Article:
A day after the European Court of Justice (ECJ) revealed Safe Harbour for what it is – ridiculous – the UN has agreed to appoint a special investigator to look into digital spying and violations of online privacy.
Dublin: 29.03.2015 08.31PM
Following a response from Facebook to clarify some of the changes it has proposed to its Data Use Policy and Statement of Rights and Responsibilities (SRR), the Facebook site governance vote is now open. And, barring an overwhelming response, this could be the last time the decision is put to its members.
Facebook first put forward the changes to its policy documents a few weeks ago. The key amendments refer to how Facebook users interact using its messaging service, what it means when content is hidden from users’ timelines, the sharing of users’ data with affiliates, and the proposal to eliminate the current site governance process of voting in favour of a system of regular feedback and engagement.
A feedback window was then opened up and Facebook has now addressed a request from users (and the Irish Data Protection Commissioner’s office) to further clarify some of its proposed changes.
In terms of sharing information with corporate affiliates, Facebook has assured this is in line with standard practice in the industry and that its purpose is to enable effective and efficient use of its service (the example posed is that users whose service is provided by Facebook Inc., based in California, can interact with those whose service is provided by Facebook Ireland Ltd, based in Dublin). The proposal documents have since been adapted to reflect this clarification.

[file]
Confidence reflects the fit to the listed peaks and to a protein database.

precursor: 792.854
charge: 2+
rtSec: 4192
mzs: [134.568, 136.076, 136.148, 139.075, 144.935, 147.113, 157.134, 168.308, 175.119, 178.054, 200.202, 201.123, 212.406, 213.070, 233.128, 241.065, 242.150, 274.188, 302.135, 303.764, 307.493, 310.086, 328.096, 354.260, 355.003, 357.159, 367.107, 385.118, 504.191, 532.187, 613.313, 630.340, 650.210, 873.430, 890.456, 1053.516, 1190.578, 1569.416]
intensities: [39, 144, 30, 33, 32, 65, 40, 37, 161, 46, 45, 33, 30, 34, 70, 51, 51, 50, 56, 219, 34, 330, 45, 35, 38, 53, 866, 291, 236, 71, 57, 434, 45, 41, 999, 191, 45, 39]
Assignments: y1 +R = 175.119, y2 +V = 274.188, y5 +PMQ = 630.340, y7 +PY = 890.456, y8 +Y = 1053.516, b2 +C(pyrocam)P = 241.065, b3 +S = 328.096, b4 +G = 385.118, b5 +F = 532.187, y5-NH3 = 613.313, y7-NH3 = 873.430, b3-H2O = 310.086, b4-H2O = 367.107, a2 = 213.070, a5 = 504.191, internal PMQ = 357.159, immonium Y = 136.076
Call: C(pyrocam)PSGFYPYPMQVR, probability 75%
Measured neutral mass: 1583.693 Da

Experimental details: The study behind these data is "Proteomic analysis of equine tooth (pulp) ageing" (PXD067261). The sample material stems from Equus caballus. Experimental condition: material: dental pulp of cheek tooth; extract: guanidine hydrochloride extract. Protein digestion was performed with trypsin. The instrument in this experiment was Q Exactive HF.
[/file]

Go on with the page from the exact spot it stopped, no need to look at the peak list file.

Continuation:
“We’ve revised this proposal to make it clear that the sharing of information among our affiliates is and will be done in compliance with all applicable laws, and where additional consent of our users is required, we will obtain it,” said Elliot Shchrage, Facebook’s vice-president of communications, public policy and marketing.
Facebook also clarified what this change means for affiliates such as Instagram, which it acquired this year, saying it will allow Facebook to store Instagram’s server logs and administrative records in a way that is more efficient than maintaining totally separate storage systems.
Meanwhile, student group europe-v-facebook – who oppose the proposed changes – is threatening to challenge the findings of the Office of the Data Protection Commissioner in its audit of Facebook Ireland.
The next step in the site governance process (as it now stands) has now begun, and users can vote on whether or not to accept the proposed changes until 10 December at 8pm. For the decision to be binding, 30pc of users need to vote – which would be a turnout of about 300m. Anything less – which is far more likely – and the result of the vote will be taken under advisement.
At 5.30pm Irish time today, a live webcast will take place involving representatives from Facebook in the US and Ireland available to answer users’ questions. Users can click the ‘Talk to Us’ button to pose questions to panellists during this discussion.
Facebook users can view the proposed changes and cast their vote using a Facebook app developed by Thuzi, a third-party service provider, and an independent auditor will examine the vote tabulation. Results will be announced on 11 December.